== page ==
My October visit to Bonham State Park was bittersweet; on the one hand, it rained hard the first day and my hiking boots tore up and my rain-jacket turned out to be only weather resistant and the trails were weird, man.
But on the other hand, I had a nice time with a great group of campers from a local Meetup. My camping meals are usually snacky and–well, let’s say utilitarian (I eat a lot of surplus MREs)–but on this trip I was blessed with an abundance of real, hot food from many generous people, along with good conversation and a cheery atmosphere. It really helped, as the rest of my Bonham experience was kind of a wet mess.
I went for a hike soon after setting up camp; it was raining and my boots tore up, as mentioned, and filled with water. The trail–the Gnarly Root trail, –was covered, in most places, with the stickiest grey mud I’ve ever encountered. It packed into the tread of my shoes like cement; it formed a crust all around my boots that quickly built up, heavier and heavier (I’m pretty sure this is what finally ripped off the soles.) Scraping the mud off was futile–the only time I saw it easily release was when I was walking and great big gobs of the stuff would detach from my boot and coat the back of my legs.
None of the signs I saw referenced the Gnarly Root trail by name–they all said things like “M-3” and “A-5” and had little bicycle symbols. My trail map did not use these symbols, although it didn’t become a problem till the next day when I went for a hike on the Bois d’Arc trail.
It had stopped raining by then, although I made the mistake of walking through a patch of wet grass and instantly resoaking the insides of my boots. I then proceeded to get lost–really lost!–on the bizarre hairball of trails that make up the Bois d’Arc. The M-whatever signs were no help, and there were no other markers. Just when I think I’d pieced together the only possible spot I could be based on the map and nearny landmarks, the trail would unexpectedly fork. There are also only two CCC points of interest marked on the trail map in that area, but I found at least five different things that they might have been referring to.
So I was lost, but not scary lost. The entire Bois d’Arc trail is only 2.7 miles, and maybe half of that is the tangled-up bit where I got stuck. I eventually got out by following voices and found a couple of other hikers by the road who said they had also gotten turned around. Other than being completely bewildering it was a fine trail, with only a few steep parts and a lot of lovely lush, green moss in the trees. If my feet had been dry I would have enjoyed getting a little lost out there.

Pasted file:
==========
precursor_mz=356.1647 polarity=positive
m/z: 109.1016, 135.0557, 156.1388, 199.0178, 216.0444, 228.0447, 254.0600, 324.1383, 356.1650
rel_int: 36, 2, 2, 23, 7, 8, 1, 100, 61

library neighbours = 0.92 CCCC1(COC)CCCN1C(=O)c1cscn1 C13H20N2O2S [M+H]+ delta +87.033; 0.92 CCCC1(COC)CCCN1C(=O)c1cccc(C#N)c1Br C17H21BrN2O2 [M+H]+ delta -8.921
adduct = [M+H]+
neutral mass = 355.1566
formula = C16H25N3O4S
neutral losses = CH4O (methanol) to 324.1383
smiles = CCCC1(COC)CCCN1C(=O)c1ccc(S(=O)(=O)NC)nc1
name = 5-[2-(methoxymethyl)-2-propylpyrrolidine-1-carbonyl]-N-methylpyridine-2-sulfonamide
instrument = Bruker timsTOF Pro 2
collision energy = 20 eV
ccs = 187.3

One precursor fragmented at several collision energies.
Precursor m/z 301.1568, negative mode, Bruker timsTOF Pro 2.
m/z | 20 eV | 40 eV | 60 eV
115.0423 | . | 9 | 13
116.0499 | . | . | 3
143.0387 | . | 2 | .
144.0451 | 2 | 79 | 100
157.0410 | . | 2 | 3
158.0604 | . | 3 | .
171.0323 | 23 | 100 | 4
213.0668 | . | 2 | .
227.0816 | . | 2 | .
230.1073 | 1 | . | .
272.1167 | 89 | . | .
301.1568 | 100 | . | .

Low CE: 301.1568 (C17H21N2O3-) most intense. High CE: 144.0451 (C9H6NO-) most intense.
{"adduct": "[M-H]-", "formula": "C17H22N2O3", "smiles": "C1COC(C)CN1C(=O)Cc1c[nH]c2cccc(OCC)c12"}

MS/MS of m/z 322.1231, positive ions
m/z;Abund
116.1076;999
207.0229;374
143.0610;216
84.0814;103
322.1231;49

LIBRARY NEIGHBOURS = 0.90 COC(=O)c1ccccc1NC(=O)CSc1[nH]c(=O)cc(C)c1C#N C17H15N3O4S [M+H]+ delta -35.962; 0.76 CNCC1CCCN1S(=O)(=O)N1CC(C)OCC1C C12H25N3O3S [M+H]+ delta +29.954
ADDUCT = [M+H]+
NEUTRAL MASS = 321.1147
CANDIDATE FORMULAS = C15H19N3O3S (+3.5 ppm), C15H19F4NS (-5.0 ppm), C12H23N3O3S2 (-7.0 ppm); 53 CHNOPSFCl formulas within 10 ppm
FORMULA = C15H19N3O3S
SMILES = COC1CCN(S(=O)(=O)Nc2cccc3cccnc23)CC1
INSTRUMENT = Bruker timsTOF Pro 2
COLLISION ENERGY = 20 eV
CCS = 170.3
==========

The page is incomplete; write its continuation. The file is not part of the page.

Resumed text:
The Lake Loop and Armadillo trails were much more straightforward; the former was flat with cute little bridges here and there and led to a few nice spots by the shore, and the latter was gently sloped and often covered with crushed bricks.
Although I was cold and wet for most of it, my trip to Bonham State Park definitely had some high points. I saw several spiderwebs slung across the trails, all with the same kind of orb-weaver hanging on them, and I was eventually able to take a really decent photo of one–my favorite shot of the trip. In terms of composition I feel like my photography took a step forward at Bonham.
I also enjoyed the truly delicious labors of a Dutch oven presentation, held by some of the park rangers outside in the main day use area. Bonham seems like a really great park for day users, with its small, tidy lake and an abundance of covered picnic tables.
I’d like to return to Bonham State Park, with better gear or at least better weather. The facilities were clean, the park rangers were great and I choose to view the trails–now that I’m not standing out in the middle of them in wet socks–as a fun challenge. I give Bonham 3 out of 5 stars, and will bump up the rating if somebody will go out there and set out a couple of usable trail signs for us directionally-challenged hikers. No regrets! The Texas State Park system, once again, provided me a weekend of healthy physical activity, great memories and interesting photo opportunities.